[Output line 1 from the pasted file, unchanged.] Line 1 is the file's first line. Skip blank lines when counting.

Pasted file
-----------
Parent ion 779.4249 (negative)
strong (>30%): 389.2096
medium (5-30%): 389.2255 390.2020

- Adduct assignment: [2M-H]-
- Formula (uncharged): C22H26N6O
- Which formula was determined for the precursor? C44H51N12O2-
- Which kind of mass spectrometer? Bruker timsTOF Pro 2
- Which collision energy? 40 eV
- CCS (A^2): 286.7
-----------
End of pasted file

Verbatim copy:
Parent ion 779.4249 (negative)